I would like to add that adding guacamole to any item on the taco bell menu is a waste of .35. It has a processed look and taste and should just be avoided all-together.
One of the most beautiful and majestic aspects of Taco Bell is its specialty items. Every fast food place has “limited time” offering such as McDonalds’ McRib or Wendys’ Chicken Cordon Bleu. If a specialty item is a good sell, it eventually becomes a standard menu item. Past successes in this field have included the aforementioned Mexican pizza and an item once known as a, “Chillito,” which is now known as a chili burrito. New Orleans, Louisiana must be where Taco Bell releases its specialty items on a smaller scale for observational purposes. During the time I lived there, I was witness to some bizarre food concoctions that resembled something out of, “The Island of Dr. Moreau.” Two of the more heinous ones I’ll give mention to here.
“Fries Supreme,” was the name the Taco Bell executives gave to a dish they sold in the New Orleans area for about two years in the early nineties. Its name virtually sums it up. It was a Nachos Supreme with french fries instead of chips. The very concept of french fries at Taco Bell is enough to perk the interest of most people. The idea of placing ordinary Taco Bell toppings on said fries is astounding. And let me tell you something about this stuff, the shit tasted incredible. At 2:30 in the morning in a cheap hotel after a night of hurricanes and hand grenades in the French Quarter, it hit the spot like patriot missile. “Fries Supreme,” lies close to the top of my list of ultimate late night cuisine feastings and I would easily recommend it to any drunkard lucky enough to discover it. Unfortunately, it dropped off the Taco Bell menu sometime in 1995 and if its still offered in certain markets, I havn’t seen it.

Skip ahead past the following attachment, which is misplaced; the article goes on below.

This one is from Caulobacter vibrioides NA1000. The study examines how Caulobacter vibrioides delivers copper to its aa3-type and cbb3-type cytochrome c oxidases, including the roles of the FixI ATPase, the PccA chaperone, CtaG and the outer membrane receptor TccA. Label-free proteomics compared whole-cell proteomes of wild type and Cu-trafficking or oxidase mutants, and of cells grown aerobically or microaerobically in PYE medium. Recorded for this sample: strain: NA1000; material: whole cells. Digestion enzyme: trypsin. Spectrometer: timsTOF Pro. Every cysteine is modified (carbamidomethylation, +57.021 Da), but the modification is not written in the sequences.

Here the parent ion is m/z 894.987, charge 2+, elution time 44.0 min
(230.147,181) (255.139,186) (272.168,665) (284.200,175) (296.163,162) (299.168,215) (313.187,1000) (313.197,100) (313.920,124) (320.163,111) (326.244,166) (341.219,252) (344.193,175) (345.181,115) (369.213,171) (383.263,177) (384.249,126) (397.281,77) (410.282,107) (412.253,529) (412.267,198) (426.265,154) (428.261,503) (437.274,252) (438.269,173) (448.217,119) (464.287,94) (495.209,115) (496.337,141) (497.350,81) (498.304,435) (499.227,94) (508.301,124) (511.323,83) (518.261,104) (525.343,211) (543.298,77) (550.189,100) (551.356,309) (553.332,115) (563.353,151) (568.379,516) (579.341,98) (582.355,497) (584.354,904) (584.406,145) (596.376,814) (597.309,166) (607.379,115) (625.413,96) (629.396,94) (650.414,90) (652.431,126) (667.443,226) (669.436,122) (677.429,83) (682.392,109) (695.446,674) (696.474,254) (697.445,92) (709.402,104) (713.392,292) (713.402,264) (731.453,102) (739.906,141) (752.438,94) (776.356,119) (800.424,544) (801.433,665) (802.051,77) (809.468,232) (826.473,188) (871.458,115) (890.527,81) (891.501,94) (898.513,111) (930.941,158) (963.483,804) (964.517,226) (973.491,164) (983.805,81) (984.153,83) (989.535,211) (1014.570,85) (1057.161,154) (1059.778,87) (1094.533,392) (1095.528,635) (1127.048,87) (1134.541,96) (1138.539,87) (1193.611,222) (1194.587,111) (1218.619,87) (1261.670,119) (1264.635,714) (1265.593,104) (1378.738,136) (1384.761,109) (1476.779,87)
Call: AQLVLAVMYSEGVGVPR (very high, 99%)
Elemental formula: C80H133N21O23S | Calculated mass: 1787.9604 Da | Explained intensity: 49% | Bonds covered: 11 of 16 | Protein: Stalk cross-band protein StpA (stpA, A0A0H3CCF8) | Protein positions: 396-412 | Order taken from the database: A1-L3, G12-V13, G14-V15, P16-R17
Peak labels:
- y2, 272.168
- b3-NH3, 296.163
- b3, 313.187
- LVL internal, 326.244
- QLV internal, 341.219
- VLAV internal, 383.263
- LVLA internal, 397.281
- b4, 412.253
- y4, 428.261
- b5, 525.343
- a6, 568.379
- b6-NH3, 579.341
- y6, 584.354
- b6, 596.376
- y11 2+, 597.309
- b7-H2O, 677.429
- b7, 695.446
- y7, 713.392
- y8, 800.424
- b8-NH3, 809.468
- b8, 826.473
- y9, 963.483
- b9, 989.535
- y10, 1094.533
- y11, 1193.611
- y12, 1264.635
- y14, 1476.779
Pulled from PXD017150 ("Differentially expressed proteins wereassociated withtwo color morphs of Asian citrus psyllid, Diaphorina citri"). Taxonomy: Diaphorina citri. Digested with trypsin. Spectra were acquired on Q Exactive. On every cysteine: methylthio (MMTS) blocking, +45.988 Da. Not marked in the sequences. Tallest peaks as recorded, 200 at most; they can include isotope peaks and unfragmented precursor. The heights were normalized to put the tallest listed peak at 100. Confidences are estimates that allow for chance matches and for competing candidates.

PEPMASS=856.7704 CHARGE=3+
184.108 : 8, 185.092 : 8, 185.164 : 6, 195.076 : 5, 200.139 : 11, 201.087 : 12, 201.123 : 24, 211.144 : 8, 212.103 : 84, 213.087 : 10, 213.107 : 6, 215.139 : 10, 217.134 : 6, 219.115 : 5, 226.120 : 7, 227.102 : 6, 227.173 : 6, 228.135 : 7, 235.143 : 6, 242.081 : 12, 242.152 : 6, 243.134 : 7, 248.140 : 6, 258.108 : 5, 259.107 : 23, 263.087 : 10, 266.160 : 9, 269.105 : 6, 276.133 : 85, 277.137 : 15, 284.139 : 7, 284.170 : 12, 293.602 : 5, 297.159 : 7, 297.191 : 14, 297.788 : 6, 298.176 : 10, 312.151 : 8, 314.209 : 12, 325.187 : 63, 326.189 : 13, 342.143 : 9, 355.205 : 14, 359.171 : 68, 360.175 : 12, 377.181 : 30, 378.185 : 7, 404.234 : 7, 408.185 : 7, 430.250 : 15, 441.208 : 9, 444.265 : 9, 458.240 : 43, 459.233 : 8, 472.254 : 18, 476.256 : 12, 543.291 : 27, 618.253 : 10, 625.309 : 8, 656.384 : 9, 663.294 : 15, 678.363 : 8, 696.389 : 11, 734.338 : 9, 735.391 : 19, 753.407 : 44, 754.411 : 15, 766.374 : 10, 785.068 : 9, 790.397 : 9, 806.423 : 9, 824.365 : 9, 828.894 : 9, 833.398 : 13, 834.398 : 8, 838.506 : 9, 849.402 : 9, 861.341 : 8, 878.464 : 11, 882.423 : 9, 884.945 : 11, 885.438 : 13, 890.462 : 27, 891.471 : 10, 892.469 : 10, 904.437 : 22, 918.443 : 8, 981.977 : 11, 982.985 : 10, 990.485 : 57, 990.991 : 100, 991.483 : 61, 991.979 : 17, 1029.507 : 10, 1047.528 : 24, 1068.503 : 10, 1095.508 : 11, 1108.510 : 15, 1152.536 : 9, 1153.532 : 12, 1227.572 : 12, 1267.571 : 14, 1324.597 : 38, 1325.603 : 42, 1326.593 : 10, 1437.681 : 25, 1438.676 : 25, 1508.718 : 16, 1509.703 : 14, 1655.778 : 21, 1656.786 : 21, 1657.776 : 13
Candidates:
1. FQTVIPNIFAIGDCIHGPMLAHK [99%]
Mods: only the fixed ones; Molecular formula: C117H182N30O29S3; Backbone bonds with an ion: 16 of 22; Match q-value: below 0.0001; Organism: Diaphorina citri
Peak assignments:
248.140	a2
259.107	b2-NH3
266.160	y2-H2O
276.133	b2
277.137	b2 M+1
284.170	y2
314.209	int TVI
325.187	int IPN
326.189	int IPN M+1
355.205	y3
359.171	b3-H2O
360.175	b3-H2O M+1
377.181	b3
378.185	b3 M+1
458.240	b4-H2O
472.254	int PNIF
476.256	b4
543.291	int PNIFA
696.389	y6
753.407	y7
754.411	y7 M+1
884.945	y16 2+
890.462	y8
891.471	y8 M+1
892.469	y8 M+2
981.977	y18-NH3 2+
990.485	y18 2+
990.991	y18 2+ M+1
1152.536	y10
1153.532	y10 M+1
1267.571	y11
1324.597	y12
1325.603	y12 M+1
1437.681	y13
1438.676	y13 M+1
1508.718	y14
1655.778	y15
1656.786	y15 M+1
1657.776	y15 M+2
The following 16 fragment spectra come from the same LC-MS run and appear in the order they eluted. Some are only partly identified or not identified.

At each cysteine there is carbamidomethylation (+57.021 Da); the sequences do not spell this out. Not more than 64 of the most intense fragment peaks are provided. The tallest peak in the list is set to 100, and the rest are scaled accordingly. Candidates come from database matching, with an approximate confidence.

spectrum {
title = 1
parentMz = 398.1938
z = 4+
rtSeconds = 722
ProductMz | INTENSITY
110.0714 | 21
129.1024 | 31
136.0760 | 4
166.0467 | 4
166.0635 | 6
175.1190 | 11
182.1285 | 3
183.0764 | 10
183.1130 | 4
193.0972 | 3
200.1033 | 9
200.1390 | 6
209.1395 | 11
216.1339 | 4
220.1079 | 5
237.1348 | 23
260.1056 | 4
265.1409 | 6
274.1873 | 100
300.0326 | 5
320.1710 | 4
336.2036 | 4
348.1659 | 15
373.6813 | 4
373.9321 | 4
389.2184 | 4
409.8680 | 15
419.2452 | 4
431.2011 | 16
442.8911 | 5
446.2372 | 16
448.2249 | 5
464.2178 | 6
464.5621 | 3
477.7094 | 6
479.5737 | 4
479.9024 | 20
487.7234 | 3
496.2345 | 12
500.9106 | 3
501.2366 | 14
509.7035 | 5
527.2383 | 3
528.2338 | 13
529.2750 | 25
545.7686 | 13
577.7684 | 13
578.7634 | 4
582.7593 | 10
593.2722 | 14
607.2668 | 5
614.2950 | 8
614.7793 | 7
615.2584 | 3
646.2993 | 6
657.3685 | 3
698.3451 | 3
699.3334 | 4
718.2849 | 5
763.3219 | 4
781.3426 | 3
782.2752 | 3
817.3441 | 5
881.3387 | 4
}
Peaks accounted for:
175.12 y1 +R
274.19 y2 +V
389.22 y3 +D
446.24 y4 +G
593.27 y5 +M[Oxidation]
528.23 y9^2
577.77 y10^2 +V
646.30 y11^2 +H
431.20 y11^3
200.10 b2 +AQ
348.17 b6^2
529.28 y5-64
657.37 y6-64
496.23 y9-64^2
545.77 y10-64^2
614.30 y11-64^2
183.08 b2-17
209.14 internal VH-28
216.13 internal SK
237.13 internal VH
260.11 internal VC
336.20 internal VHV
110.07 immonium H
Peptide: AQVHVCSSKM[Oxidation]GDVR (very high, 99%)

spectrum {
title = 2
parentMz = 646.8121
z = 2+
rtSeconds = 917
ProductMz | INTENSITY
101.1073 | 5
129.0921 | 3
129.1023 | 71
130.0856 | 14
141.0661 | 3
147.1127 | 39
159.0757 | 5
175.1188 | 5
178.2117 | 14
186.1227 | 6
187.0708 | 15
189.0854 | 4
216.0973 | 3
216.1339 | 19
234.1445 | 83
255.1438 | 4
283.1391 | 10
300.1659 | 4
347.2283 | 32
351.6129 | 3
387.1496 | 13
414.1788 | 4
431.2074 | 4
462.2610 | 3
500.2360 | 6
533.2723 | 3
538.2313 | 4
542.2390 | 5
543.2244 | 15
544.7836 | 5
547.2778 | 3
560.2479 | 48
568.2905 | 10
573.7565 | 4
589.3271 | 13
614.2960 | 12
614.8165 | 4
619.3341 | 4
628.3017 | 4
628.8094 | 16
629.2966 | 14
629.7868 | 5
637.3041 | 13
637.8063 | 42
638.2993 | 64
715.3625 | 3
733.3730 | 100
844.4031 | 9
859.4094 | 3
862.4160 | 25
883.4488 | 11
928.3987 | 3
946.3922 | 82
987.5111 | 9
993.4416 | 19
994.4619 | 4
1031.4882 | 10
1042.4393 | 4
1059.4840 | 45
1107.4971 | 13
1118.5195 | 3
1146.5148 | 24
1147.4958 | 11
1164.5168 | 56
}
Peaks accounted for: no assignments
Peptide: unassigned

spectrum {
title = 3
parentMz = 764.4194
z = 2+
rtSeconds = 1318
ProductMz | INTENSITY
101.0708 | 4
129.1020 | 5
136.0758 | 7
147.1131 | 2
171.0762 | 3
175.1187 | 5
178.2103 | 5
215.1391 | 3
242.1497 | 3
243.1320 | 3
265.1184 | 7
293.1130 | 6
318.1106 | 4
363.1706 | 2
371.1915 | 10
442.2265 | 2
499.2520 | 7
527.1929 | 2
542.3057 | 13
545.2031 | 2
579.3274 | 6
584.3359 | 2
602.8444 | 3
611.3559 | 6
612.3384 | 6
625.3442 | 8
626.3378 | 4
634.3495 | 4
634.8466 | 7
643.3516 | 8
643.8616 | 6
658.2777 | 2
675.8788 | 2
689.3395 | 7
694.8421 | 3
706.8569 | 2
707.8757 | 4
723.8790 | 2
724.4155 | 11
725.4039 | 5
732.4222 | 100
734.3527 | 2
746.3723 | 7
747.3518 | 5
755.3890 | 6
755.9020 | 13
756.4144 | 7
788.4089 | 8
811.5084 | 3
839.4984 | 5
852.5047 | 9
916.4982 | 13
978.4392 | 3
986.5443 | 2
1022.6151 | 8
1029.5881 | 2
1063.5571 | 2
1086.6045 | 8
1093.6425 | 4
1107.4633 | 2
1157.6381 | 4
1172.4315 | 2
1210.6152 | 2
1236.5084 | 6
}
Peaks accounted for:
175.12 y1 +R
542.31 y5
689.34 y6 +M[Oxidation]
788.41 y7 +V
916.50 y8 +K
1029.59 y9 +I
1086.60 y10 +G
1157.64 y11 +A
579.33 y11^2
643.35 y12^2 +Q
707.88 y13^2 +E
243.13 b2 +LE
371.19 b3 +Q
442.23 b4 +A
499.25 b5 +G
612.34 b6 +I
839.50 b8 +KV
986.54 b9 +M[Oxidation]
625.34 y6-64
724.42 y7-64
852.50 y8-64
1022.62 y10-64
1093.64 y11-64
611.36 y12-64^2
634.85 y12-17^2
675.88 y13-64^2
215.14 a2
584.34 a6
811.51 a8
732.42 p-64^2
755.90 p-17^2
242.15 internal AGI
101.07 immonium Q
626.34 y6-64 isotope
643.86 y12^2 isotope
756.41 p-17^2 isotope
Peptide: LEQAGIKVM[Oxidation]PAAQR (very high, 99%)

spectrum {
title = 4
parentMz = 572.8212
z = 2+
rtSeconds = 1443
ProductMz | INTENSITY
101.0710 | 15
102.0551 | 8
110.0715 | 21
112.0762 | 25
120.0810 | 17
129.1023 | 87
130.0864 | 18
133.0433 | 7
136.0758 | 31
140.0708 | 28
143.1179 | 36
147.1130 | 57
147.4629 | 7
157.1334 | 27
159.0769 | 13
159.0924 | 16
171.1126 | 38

Another monstrosity that appeared on the New Orleans scene shortly after the disappearance of Fries Supreme was something the, “Frito Burrito.” When I first heard the woman I was with order this thing, I did a double-take. When she got it in the truck I was utterly amazed to see a chili burrito with fucking Fritos corn chips in it! I never saw anything like it before or since. The sad part is that, for whatever reason, I didn’t have a chance to try the thing and cannot justly give my opinion of it. For the record, the woman I was with said she got one every time she went there and lamented to me weeks later that it had been taken off the menu.
There was also the famed, “double-decker taco,” that, from what I understand, is now widely available in many markets. This was a genius of a taco that combined the elements of a hard taco and soft taco by placing the soft taco inside the shell of the hard taco and pasting the two together with beans. It’s no wonder it took off like gangbusters.